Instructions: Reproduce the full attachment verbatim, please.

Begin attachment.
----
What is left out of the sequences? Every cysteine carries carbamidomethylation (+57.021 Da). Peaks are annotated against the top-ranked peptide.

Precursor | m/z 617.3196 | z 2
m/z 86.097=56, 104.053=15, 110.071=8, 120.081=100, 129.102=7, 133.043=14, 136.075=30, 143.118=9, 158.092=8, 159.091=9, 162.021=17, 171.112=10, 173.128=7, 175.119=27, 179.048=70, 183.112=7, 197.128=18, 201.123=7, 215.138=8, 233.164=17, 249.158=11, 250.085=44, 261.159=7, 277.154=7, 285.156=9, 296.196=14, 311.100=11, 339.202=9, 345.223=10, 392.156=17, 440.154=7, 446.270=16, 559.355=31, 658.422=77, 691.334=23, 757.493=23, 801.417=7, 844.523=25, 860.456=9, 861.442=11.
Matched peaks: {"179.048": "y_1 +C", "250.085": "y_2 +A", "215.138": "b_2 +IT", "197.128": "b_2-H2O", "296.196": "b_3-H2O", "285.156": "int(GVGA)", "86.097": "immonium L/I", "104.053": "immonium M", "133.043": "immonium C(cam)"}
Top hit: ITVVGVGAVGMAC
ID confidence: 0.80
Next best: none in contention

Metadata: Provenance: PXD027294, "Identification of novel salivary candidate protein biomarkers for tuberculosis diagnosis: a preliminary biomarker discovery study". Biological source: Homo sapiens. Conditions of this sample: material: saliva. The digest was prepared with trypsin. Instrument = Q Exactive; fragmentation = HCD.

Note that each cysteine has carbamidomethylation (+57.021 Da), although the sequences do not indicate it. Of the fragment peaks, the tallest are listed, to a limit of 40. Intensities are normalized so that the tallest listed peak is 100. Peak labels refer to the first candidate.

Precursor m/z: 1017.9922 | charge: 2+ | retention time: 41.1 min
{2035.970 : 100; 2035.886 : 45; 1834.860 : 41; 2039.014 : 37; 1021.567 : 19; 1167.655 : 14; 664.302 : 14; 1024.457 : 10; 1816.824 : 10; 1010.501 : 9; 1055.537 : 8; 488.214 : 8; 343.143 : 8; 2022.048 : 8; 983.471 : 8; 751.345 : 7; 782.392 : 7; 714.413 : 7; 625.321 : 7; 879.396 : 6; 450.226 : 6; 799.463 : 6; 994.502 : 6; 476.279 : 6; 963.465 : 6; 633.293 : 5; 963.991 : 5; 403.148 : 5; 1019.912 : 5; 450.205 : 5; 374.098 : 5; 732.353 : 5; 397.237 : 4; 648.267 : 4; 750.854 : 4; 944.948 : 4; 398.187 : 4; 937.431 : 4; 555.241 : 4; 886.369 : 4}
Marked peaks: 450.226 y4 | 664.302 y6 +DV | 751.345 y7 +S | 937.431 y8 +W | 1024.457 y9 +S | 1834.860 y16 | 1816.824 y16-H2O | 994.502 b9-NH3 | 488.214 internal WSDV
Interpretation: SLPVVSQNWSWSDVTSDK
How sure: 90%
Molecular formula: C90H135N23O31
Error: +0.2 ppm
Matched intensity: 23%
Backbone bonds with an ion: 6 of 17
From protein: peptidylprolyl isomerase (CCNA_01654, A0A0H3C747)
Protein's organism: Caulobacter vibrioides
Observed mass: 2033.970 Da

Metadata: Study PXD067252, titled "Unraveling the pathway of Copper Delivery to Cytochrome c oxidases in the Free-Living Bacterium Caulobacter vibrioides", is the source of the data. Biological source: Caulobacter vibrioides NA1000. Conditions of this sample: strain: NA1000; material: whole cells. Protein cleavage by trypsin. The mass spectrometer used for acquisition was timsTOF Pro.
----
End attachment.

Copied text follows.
What is left out of the sequences? Every cysteine carries carbamidomethylation (+57.021 Da). Peaks are annotated against the top-ranked peptide.

Precursor | m/z 617.3196 | z 2
m/z 86.097=56, 104.053=15, 110.071=8, 120.081=100, 129.102=7, 133.043=14, 136.075=30, 143.118=9, 158.092=8, 159.091=9, 162.021=17, 171.112=10, 173.128=7, 175.119=27, 179.048=70, 183.112=7, 197.128=18, 201.123=7, 215.138=8, 233.164=17, 249.158=11, 250.085=44, 261.159=7, 277.154=7, 285.156=9, 296.196=14, 311.100=11, 339.202=9, 345.223=10, 392.156=17, 440.154=7, 446.270=16, 559.355=31, 658.422=77, 691.334=23, 757.493=23, 801.417=7, 844.523=25, 860.456=9, 861.442=11.
Matched peaks: {"179.048": "y_1 +C", "250.085": "y_2 +A", "215.138": "b_2 +IT", "197.128": "b_2-H2O", "296.196": "b_3-H2O", "285.156": "int(GVGA)", "86.097": "immonium L/I", "104.053": "immonium M", "133.043": "immonium C(cam)"}
Top hit: ITVVGVGAVGMAC
ID confidence: 0.80
Next best: none in contention

Metadata: Provenance: PXD027294, "Identification of novel salivary candidate protein biomarkers for tuberculosis diagnosis: a preliminary biomarker discovery study". Biological source: Homo sapiens. Conditions of this sample: material: saliva. The digest was prepared with trypsin. Instrument = Q Exactive; fragmentation = HCD.

Note that each cysteine has carbamidomethylation (+57.021 Da), although the sequences do not indicate it. Of the fragment peaks, the tallest are listed, to a limit of 40. Intensities are normalized so that the tallest listed peak is 100. Peak labels refer to the first candidate.

Precursor m/z: 1017.9922 | charge: 2+ | retention time: 41.1 min
{2035.970 : 100; 2035.886 : 45; 1834.860 : 41; 2039.014 : 37; 1021.567 : 19; 1167.655 : 14; 664.302 : 14; 1024.457 : 10; 1816.824 : 10; 1010.501 : 9; 1055.537 : 8; 488.214 : 8; 343.143 : 8; 2022.048 : 8; 983.471 : 8; 751.345 : 7; 782.392 : 7; 714.413 : 7; 625.321 : 7; 879.396 : 6; 450.226 : 6; 799.463 : 6; 994.502 : 6; 476.279 : 6; 963.465 : 6; 633.293 : 5; 963.991 : 5; 403.148 : 5; 1019.912 : 5; 450.205 : 5; 374.098 : 5; 732.353 : 5; 397.237 : 4; 648.267 : 4; 750.854 : 4; 944.948 : 4; 398.187 : 4; 937.431 : 4; 555.241 : 4; 886.369 : 4}
Marked peaks: 450.226 y4 | 664.302 y6 +DV | 751.345 y7 +S | 937.431 y8 +W | 1024.457 y9 +S | 1834.860 y16 | 1816.824 y16-H2O | 994.502 b9-NH3 | 488.214 internal WSDV
Interpretation: SLPVVSQNWSWSDVTSDK
How sure: 90%
Molecular formula: C90H135N23O31
Error: +0.2 ppm
Matched intensity: 23%
Backbone bonds with an ion: 6 of 17
From protein: peptidylprolyl isomerase (CCNA_01654, A0A0H3C747)
Protein's organism: Caulobacter vibrioides
Observed mass: 2033.970 Da

Metadata: Study PXD067252, titled "Unraveling the pathway of Copper Delivery to Cytochrome c oxidases in the Free-Living Bacterium Caulobacter vibrioides", is the source of the data. Biological source: Caulobacter vibrioides NA1000. Conditions of this sample: strain: NA1000; material: whole cells. Protein cleavage by trypsin. The mass spectrometer used for acquisition was timsTOF Pro.